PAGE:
Roy Orbison was someone who made an unlikely rock and roll star. A quiet, unassuming, man, who rarely used an oath stronger than “Mercy”, and wore dark glasses in later years to hide as much of his face as possible, he was the last person one would expect to be making music that was regarded as rebellious or exciting. And indeed, in his later years, the music he chose to make was very far from rebellious, though always rooted in rock and roll.
Orbison had grown up knowing he was going to be a singer. When he was six years old, his father had bought him a guitar and taught him the chords to “You Are My Sunshine”, and by the age of ten he was already winning talent contests. But it was seeing the famous country singer Lefty Frizzell live that really convinced him.
[Excerpt: Lefty Frizzell, “If You’ve Got the Money, I’ve Got the Time”]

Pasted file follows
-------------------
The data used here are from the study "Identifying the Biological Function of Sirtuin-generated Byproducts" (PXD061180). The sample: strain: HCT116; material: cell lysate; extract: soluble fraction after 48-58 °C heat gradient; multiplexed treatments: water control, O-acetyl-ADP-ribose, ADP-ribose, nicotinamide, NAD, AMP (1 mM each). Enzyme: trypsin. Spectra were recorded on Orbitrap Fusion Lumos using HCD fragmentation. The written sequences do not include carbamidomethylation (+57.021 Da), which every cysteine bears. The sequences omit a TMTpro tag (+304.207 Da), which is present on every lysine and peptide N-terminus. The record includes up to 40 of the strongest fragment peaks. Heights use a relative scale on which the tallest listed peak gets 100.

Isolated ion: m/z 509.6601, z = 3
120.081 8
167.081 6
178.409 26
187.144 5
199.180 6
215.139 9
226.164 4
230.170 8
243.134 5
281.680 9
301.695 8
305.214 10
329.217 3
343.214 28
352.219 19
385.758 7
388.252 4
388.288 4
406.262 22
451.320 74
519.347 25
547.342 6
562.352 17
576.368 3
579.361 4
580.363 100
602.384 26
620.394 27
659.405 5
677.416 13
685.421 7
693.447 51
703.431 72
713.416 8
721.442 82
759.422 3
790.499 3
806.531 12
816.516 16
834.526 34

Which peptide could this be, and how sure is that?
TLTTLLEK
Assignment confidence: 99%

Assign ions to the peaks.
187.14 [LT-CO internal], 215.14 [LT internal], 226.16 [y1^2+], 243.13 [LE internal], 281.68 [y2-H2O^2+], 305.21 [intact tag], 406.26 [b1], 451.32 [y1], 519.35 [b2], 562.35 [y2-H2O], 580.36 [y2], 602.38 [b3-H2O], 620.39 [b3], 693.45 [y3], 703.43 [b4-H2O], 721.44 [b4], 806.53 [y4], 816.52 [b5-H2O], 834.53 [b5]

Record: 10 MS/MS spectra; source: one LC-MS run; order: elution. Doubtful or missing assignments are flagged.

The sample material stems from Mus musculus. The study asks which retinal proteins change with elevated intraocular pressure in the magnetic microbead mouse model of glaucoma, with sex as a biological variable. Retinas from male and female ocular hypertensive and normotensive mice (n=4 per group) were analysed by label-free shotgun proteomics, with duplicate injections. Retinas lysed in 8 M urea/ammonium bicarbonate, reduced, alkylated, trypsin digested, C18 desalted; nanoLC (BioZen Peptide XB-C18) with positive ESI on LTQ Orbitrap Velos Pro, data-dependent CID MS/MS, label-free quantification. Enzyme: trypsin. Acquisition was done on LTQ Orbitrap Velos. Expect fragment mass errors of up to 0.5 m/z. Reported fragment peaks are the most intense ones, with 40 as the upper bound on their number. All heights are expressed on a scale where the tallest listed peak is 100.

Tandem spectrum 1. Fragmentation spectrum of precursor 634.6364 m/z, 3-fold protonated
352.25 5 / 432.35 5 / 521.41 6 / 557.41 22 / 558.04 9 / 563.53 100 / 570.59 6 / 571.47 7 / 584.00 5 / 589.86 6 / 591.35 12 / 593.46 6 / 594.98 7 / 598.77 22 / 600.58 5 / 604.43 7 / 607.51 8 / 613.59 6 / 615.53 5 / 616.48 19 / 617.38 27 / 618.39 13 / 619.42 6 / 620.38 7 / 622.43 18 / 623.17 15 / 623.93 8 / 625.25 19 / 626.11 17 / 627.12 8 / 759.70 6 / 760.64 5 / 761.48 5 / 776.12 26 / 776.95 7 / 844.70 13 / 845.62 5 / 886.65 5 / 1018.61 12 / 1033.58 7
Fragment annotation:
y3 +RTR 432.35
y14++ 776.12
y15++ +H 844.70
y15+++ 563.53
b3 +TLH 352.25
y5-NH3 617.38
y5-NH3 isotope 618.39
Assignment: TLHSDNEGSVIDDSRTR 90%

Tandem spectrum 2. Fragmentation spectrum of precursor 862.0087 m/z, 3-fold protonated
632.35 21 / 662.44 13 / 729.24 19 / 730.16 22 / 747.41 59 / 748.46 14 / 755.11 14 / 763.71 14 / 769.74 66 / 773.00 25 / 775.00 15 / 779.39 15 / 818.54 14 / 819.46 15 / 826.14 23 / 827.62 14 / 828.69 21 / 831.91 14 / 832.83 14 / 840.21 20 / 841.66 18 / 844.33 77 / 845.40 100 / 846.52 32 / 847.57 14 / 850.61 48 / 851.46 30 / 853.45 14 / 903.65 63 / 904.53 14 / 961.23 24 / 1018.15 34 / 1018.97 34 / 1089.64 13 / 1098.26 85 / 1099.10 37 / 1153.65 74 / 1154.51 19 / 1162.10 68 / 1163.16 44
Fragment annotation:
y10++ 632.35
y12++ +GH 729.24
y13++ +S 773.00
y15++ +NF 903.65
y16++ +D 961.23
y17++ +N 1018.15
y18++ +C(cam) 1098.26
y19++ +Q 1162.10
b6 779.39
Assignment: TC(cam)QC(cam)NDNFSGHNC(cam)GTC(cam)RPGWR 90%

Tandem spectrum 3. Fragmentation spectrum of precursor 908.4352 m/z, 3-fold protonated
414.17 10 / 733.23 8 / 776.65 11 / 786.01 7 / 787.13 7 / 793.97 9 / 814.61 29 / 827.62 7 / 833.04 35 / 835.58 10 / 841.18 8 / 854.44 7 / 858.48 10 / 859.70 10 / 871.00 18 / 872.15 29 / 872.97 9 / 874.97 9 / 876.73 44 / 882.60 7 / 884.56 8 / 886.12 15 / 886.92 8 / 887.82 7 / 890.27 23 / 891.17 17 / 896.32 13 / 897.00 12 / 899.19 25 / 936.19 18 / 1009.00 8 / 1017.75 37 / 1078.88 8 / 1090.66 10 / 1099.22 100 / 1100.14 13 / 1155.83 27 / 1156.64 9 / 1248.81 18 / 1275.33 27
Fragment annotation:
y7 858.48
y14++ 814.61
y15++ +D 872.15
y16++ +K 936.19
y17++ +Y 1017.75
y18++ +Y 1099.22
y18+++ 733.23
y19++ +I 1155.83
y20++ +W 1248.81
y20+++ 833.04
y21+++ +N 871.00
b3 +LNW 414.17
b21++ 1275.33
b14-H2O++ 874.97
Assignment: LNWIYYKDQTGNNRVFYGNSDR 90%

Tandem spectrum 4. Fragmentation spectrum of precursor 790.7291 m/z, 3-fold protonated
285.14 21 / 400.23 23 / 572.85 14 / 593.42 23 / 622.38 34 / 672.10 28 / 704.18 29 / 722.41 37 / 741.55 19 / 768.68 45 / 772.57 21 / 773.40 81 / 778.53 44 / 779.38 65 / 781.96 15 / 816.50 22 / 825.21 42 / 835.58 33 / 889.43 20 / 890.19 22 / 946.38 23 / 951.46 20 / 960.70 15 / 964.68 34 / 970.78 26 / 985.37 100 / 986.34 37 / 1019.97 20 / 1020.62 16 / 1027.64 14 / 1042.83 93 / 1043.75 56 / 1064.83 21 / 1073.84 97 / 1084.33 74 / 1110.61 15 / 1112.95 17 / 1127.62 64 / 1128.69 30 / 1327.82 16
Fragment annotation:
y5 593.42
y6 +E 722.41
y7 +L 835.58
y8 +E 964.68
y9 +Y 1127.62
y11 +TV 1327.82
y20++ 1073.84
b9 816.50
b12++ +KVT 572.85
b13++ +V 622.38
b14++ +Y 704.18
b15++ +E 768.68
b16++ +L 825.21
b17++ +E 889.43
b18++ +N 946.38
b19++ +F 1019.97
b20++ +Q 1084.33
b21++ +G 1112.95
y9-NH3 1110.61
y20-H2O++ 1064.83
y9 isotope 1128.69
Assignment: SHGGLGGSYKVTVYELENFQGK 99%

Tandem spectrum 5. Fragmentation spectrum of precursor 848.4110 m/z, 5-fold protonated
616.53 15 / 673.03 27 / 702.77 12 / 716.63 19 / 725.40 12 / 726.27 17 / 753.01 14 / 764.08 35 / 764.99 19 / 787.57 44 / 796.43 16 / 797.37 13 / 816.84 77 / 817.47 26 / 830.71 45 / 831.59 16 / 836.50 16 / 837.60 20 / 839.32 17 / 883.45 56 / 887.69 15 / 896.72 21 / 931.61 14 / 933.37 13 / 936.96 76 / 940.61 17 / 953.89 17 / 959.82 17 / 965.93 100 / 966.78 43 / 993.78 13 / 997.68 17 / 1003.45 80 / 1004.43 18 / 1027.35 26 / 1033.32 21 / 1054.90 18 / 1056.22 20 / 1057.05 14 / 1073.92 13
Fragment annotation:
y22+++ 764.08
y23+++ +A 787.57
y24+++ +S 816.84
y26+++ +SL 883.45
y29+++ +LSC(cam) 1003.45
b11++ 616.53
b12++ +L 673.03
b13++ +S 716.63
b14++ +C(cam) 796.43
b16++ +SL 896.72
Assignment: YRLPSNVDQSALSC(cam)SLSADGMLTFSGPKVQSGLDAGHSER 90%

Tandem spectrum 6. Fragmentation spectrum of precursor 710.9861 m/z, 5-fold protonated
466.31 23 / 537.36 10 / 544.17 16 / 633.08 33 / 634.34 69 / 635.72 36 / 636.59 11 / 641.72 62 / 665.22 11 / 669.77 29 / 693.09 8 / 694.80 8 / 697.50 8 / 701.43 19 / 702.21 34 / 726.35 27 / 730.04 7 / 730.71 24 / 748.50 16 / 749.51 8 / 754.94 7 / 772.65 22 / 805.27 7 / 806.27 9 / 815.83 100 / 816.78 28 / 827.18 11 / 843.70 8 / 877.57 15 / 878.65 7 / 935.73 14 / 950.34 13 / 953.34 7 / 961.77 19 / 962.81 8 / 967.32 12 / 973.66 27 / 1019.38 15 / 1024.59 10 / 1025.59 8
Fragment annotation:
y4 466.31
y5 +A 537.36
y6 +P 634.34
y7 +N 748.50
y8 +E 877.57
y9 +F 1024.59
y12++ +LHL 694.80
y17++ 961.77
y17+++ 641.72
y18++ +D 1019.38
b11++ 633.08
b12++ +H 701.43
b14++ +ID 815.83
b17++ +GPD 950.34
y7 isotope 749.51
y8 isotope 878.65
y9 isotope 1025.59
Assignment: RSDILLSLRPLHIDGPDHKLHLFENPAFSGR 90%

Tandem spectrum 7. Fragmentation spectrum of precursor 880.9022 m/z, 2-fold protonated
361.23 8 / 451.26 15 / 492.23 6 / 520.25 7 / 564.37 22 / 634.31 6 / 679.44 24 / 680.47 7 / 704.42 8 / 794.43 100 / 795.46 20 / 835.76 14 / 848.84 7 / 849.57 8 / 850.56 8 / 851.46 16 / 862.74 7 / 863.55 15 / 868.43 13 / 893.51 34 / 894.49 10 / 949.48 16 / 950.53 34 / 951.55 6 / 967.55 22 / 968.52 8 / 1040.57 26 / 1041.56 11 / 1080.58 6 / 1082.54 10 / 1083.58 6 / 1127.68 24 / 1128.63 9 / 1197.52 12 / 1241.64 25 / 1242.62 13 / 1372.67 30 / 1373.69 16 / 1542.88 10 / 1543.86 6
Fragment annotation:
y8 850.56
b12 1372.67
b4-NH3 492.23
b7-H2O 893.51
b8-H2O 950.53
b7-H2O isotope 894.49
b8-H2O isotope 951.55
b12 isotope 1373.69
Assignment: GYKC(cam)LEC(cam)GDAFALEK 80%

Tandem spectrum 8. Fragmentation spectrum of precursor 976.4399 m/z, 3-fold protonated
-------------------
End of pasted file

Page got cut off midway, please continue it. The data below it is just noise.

It wasn’t so much that Frizzell was a great performer — though he was pretty good, and he hugely influenced Orbison’s vocal style. What really impressed young Roy Orbison, though, was seeing Frizzell, after the show, getting into a Cadillac. Orbison realised you could make real money just from singing, and started to make plans.
In his teens, he and a group of his friends formed a country and western band, the Wink Westerners (named after the small town they lived in). That band had various lineups, but it eventually settled into a two-guitar, bass, drums, and electric mandolin lineup of Orbison, Billy Pat Ellis, Jack Kenneally, Johnny Wilson, and James Morrow.
While Orbison was still in school, the band got their own radio show, one day a week, and became big enough that when the country star Slim Whitman came to town they were chosen as his backing group:
[Excerpt: Slim Whitman, “Indian Love Call”]